And They Made Their Journey to Atlanta…

Recently, the 60th mayor of Atlanta, Keisha Lance Bottoms, announced that she would not seek reelection.

During her press conference for this topic of discussion on a national level, a very rural place in Georgia was poignantly highlighted:

I do not own the copyright to this AJC video dated 05.07.21. In line with the Copyright Act of 1976, section 107, for educational purposes, I am claiming Fair Use.

“And many of you all have heard me speak of my family’s history in this city going back almost a hundred years. My grandmother would tell me how her-her father, who was a child of people who were once enslaved from Crawfordville, Georgia, packed up a horse and buggy and they made their journey to Atlanta…”—Mayor Keisha Lance Bottoms, May 7, 2021

The implications of Mayor Bottoms’ decision are being think-pieced and parceled out by the dozens and yet what is most striking to me is that word. That place.


According to the 2010 census, Taliaferro County, Georgia (the county that includes the town of Crawfordville) was the least populous county in the state. It’s the second least populous east of the Mississippi.

It’s a big deal to have such a luminary as Mayor Bottoms declare her ancestral ties to the place.

And yet, more and more I learn that Crawfordville has a great deal of big deals, in terms of important and influential figures.

I’ve written how original Temptations member, the late Paul Williams’ father was from Crawfordville. NBA legend Walt “Clyde” Frazier, Jr.’s has paternal family ties to the tiny hamlet. In my own family, my paternal grandfather was born in Crawfordville and my husband’s maternal grandparents hail from there, as well. These are just some of the very interesting ties back to Crawfordville. Now, we add Mayor Bottoms’ family.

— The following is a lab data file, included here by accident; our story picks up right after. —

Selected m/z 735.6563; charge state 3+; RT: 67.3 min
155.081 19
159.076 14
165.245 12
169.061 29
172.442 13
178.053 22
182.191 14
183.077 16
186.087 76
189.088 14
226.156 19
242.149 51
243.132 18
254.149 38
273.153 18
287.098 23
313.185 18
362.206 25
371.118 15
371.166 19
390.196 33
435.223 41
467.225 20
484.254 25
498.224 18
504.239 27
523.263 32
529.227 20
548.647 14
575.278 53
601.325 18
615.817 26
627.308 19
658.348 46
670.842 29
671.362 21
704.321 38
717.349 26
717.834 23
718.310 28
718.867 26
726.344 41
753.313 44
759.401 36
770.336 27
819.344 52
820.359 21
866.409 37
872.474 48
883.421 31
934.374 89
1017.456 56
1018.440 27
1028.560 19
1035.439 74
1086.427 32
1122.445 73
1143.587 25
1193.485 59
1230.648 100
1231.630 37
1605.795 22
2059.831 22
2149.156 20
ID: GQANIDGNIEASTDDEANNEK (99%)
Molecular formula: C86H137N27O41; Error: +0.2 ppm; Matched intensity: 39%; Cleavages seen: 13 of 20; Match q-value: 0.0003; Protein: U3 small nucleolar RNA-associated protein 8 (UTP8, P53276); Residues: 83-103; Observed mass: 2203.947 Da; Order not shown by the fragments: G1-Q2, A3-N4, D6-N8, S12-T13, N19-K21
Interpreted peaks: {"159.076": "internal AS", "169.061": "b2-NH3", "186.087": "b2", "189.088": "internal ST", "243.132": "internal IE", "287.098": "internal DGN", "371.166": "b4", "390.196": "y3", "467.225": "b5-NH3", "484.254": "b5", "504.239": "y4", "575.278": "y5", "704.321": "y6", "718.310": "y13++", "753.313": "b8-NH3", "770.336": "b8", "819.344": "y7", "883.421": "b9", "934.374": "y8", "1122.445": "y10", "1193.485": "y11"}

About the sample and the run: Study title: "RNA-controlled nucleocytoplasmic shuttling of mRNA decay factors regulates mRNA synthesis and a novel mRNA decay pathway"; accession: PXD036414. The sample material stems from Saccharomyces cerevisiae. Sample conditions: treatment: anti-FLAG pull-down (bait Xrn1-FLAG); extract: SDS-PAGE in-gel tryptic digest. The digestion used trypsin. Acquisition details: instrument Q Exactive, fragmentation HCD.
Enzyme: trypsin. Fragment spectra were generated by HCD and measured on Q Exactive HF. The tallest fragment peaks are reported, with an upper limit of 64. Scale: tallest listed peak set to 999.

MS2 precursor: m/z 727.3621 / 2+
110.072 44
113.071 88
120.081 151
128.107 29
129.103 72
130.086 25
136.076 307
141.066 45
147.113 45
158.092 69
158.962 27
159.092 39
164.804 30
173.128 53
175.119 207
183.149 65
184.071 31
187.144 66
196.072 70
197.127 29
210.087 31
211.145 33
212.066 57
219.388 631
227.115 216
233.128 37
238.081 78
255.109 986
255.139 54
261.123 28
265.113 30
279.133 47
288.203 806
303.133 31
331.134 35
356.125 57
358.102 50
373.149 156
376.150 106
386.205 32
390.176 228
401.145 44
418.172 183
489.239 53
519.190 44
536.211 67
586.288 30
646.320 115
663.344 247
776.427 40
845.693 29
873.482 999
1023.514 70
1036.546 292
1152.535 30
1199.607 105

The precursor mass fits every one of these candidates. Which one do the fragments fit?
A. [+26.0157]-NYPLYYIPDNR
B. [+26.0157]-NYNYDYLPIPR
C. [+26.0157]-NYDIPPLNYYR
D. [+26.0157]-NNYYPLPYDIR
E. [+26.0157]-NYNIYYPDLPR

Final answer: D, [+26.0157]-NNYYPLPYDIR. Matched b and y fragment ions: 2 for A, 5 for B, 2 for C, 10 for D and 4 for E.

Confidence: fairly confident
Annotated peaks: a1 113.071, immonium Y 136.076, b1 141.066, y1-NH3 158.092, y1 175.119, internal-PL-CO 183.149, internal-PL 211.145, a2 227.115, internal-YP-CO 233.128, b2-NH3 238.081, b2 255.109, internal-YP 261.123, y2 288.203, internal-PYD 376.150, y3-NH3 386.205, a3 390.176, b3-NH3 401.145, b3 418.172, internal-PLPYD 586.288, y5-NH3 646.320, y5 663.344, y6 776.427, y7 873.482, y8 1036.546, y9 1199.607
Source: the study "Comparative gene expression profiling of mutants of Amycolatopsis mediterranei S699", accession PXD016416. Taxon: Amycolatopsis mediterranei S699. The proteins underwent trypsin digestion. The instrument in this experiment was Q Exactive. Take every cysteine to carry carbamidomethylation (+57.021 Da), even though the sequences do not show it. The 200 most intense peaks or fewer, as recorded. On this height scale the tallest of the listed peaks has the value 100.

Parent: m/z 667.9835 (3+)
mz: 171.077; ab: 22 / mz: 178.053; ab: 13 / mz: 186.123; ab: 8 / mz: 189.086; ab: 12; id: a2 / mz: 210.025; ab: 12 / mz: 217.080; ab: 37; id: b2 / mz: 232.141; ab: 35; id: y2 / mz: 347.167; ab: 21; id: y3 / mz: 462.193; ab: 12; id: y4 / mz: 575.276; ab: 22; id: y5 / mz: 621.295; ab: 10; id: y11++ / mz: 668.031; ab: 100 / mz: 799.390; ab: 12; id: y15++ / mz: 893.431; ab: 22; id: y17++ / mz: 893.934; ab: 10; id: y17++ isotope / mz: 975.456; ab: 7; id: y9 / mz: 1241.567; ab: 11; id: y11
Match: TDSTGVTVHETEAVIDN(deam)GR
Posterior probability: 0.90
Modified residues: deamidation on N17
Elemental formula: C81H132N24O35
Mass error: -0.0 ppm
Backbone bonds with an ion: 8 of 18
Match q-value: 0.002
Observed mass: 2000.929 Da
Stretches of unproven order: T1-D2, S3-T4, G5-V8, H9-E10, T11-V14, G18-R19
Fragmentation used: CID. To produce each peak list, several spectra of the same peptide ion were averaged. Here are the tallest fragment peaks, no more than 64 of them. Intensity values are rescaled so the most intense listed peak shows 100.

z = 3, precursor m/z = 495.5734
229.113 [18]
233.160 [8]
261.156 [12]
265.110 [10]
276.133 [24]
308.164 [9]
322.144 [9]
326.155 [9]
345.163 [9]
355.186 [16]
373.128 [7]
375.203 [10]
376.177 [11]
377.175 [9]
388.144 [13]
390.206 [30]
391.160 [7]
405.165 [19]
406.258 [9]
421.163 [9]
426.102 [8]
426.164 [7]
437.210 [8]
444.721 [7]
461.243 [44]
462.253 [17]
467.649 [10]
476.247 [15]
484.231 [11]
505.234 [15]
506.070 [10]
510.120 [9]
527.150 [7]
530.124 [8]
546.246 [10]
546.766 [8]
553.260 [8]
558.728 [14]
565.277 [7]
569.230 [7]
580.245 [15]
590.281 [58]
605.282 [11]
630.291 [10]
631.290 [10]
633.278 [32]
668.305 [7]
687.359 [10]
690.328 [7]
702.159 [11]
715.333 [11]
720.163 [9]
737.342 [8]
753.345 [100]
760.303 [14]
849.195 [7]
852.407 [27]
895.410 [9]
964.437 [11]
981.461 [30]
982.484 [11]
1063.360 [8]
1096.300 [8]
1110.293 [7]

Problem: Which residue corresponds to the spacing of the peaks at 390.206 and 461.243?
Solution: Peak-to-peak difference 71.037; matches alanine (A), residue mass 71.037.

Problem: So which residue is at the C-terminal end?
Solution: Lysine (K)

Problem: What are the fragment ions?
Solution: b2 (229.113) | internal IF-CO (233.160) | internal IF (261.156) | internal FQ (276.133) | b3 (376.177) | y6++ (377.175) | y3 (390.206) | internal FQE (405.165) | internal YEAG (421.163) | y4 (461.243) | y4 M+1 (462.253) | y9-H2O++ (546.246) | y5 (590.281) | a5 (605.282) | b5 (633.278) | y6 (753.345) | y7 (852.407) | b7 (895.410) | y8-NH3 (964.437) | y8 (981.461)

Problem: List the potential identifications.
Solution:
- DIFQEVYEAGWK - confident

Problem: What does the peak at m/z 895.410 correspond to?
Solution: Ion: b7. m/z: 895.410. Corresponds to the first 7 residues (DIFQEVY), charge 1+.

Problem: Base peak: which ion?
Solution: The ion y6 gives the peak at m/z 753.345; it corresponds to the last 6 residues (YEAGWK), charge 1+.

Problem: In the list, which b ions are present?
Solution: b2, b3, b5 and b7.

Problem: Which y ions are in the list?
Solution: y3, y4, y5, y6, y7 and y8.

A Georgia state park, the A.H. Stephens State Park, is located in Crawfordville. Alexander Hamilton Stephens, the vice-president of the CSA, was born in Crawfordville and according to a Black family, Crawfordville is the place where Stephens ravished a twelve year old enslaved girl by the name of Eliza, and had a child, Allen Stephens, with her.

As Isabel Wilkerson’s brilliant work on The Great Migration, The Warmth of Other Suns, explored how many a Southern rural family literally hitched their cart out of the building, zip code, state, and region.

Some families were happy to hightail it to a city in-state that would give them a good job and a new start in vastly different surroundings.


Well, the ancestral memories of Crawfordville, that tiny, resilient place remain. The huge impact. The genealogical and societal reverberations reach into the 21st century and beyond.

Our Crawfordville, Taliaferro County, Georgia situation…

Thank you, Mayor Bottoms for sharing about your family’s Crawfordville history!

The Genealogy Situation Room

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